• Five things you should know about diabetic eye disease

    November 14, 2013

    Diabetic--2 versions of boys

    Diabetes is reaching epidemic levels across all ages and races. Chances are you know (or are) one of the 25.8 million Americans with the disease. If so, take note. Diabetes does more than affect blood sugar levels. It is now a leading cause of blindness in the U.S. And, if you are black, you have a three times greater risk of losing vision to diabetes than a white person.
    1. How diabetes affects vision
    With diabetes, fluctuating and high blood sugar levels can cause the blood vessels that nourish the retina in the back of the eye to become weak or abnormal. This can lead to leakage and bleeding that can blur vision and permanently impair sight. “Of the nearly 26 million Americans diagnosed with diabetes, up to 45 percent have some degree of diabetic retinopathy (damage to the retina), which can lead to vision loss and blindness,” reports Dr. Mark Freedman, a partner at Eye Care Specialists, a local ophthalmology practice that specializes in the care of diabetic patients. “For some people, when a routine vision check-up uncovers signs of retinopathy, it is their first clue that they even have diabetes.”
    2. What are the symptoms?
    Usually, none. Most people don’t notice a problem until retinopathy is so far advanced that lost vision can’t be restored. That’s why annual dilated eye exams are crucial. You should also call your doctor immediately if you notice vision changes in one or both eyes (not associated with fluctuations in blood sugar), numerous floating spots (like spider webs), or a veil over your vision.
    3. How is retinopathy detected?
    “Fluctuations in blood sugar levels can temporarily affect vision, making it difficult to know if a serious eye problem is developing. Significant retinopathy may also be present and progressing even if a person’s vision appears to be good. That’s why diabetes-related eye damage can only be diagnosed through a comprehensive eye examination. Pupil dilation (enlargement with drops) is necessary to best check the back of the eye for early signs of retinopathy before noticeable vision loss occurs,” explains Dr. Brett Rhode, Head of Ophthalmology at Aurora Sinai Medical Center.
    4. Prevention and treatment
    “Diabetes-related sight loss is often preventable with yearly exams and early intervention. But all of our expertise, equipment and treatments are of no use if patients don’t come in for regular eye check-ups,” comments Dr. David Scheidt, optometrist and 18-year member of the Wisconsin Diabetes Advisory Group.
    “When treatment is necessary, we have been very pleased with the success of medications that can be painlessly injected directly into the eye to stave off progression of the disease. We typically use Avastin because it is both cost-effective and works to inhibit the growth of the abnormal blood vessels related to diabetic retinopathy,” reports Daniel Ferguson, MD, an eye care specialist who treats thousands of patients each year with diabetes, cataracts, glaucoma, macular degeneration, and other concerns. Daniel Paskowitz, MD, PhD, an ophthalmologist with credentials from Harvard and Johns Hopkins, adds, “We have seen some amazing results with Avastin, including not only stabilization of vision, but in some cases, improvement in sight. However, we must evaluate each patient’s response individually to determine if and when (about every 4-12 weeks) they should receive injections.” Although not all diabetics can have or need it, laser treatment can also be effective in reducing the incidence of severe vision loss, especially if started early enough.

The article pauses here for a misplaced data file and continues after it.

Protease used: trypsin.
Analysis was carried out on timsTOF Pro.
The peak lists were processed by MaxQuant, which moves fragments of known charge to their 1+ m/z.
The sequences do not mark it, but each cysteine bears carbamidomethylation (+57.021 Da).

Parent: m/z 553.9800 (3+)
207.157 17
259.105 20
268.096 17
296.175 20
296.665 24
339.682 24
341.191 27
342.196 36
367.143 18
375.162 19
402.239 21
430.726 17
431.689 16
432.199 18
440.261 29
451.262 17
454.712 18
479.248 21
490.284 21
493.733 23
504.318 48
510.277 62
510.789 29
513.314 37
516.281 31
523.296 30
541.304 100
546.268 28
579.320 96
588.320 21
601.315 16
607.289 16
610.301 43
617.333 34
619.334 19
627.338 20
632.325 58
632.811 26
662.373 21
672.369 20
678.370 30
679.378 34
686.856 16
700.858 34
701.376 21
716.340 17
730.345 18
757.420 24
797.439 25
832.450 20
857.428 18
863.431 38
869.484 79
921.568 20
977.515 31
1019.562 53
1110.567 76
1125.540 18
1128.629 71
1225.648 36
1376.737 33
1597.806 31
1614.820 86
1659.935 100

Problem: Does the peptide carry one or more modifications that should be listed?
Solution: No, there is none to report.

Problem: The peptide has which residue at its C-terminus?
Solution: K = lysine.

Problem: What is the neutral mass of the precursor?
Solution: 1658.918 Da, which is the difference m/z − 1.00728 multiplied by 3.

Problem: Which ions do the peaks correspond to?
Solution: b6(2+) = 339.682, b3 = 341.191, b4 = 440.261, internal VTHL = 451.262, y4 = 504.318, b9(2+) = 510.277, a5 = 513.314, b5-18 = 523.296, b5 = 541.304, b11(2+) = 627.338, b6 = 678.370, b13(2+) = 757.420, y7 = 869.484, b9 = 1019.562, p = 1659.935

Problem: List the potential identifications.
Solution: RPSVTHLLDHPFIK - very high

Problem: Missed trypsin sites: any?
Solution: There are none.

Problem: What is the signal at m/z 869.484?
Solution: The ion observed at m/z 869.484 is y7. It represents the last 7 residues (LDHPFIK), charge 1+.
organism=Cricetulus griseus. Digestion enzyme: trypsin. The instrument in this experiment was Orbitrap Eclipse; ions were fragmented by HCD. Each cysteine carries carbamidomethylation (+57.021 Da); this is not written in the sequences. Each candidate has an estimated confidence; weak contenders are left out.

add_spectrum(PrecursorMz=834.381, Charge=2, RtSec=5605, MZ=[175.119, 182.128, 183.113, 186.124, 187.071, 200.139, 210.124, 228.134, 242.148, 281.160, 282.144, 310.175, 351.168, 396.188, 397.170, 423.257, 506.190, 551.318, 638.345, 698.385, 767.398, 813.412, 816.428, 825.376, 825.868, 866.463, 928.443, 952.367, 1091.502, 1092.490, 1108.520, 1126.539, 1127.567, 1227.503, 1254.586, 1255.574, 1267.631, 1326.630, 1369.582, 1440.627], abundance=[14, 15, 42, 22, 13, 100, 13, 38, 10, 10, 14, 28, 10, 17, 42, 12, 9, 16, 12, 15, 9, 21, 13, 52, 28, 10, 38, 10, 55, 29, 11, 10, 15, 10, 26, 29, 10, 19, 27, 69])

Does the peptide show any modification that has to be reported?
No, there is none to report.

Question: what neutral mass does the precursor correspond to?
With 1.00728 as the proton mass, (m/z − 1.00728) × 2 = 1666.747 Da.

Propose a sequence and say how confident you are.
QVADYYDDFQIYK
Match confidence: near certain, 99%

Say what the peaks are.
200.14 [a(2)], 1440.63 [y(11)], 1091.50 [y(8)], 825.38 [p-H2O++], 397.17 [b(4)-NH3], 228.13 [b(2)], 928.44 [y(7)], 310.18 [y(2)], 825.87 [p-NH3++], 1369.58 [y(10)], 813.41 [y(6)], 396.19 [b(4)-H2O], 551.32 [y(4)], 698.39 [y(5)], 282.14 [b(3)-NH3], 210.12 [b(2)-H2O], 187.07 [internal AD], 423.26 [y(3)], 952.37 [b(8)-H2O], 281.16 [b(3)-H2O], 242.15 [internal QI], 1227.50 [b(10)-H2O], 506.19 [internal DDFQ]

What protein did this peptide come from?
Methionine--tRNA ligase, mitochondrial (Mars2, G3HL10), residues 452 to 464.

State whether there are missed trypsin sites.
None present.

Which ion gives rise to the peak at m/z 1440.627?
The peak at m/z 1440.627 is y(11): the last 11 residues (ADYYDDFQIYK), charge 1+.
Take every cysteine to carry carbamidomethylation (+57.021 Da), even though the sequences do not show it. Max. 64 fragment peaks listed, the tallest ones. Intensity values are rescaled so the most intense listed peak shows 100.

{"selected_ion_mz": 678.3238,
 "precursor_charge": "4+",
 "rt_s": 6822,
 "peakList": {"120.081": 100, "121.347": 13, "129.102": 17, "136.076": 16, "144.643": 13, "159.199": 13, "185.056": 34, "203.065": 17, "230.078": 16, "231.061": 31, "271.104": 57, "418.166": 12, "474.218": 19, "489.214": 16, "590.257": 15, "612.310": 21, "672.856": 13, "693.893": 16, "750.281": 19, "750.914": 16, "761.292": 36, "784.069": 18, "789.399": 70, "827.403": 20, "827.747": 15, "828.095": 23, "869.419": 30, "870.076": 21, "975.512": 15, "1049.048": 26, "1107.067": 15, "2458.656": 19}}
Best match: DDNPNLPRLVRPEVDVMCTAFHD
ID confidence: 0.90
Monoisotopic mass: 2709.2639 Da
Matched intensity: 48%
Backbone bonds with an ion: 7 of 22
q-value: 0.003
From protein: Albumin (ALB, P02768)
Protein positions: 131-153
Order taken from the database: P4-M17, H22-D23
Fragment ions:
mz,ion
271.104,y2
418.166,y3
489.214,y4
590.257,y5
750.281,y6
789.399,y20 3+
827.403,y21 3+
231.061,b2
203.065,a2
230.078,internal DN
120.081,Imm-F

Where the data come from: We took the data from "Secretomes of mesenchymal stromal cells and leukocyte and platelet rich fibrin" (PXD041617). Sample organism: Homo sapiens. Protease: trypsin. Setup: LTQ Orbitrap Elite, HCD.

5. Who is most at risk?
    “Diabetic eye disease can appear as early as a year after the onset of diabetes. All diabetics—type 1 or 2, insulin-dependent or not—are at risk. And the risk increases with the number of years you are diabetic. For example, patients with diabetes for less than five years have about a 15 percent incidence of retinopathy. But, the risk rate skyrockets to 80 percent in people who have diabetes for 15 or more years,” says Dr. Michael Raciti, an ophthalmologist at Eye Care Specialists. He adds, “Because African-Americans have a higher incidence of diabetes, they also have a higher risk of going blind from diabetic eye disease. That’s why we can’t stress enough the sight-saving benefits of annual eye exams.”
    FREE Booklets  and information
    Eye Care Specialists’ doctors are dedicated to providing the highest quality cataract, glaucoma, diabetic eye disease, macular degeneration, dry eye, and laser vision correction care. They frequently lecture to the public and fellow physicians and have written their own series of booklets on these conditions. Call 414-321-7035 for FREE copies or to schedule an appointment for a thorough examination at their offices on 7th & Wisconsin Ave., Mayfair Road across from the mall, or 102nd & National Ave. They also offer information at www.eyecarespecialists.net.

    MIF & Ms Miller--A